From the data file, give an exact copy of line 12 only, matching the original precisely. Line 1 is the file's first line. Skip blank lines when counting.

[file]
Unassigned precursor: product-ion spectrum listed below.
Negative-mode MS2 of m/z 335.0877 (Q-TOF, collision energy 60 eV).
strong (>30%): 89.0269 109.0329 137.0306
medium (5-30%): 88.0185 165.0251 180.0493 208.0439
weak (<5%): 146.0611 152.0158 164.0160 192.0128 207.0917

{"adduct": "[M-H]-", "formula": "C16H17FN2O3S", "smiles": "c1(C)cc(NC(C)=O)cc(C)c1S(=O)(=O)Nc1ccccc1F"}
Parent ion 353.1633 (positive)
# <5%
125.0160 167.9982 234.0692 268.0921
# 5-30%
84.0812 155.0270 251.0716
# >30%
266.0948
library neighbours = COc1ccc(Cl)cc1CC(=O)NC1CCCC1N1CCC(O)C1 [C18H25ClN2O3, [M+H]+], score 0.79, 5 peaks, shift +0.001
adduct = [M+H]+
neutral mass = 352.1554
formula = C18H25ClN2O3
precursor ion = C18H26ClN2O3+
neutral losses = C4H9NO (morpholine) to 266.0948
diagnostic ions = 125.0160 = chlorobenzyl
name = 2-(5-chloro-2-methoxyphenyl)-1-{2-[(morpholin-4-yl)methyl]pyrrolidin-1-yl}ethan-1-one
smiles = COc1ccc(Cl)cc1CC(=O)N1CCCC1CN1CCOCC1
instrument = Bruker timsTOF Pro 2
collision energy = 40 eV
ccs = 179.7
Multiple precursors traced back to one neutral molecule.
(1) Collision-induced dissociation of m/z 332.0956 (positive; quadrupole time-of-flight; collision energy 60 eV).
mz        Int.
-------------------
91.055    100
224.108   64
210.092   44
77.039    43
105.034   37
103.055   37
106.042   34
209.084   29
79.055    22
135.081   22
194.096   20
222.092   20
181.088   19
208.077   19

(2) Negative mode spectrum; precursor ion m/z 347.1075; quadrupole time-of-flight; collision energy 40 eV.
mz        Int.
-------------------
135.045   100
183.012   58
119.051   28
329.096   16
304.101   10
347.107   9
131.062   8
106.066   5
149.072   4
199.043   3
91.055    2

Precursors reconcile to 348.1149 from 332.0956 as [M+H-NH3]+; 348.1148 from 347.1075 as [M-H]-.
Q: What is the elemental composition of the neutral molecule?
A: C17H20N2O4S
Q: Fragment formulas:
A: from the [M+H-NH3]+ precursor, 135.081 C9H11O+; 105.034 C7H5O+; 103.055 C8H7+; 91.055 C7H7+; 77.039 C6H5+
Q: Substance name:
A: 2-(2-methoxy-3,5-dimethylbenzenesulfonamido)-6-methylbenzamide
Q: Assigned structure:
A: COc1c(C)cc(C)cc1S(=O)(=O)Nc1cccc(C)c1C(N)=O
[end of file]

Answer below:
# >30%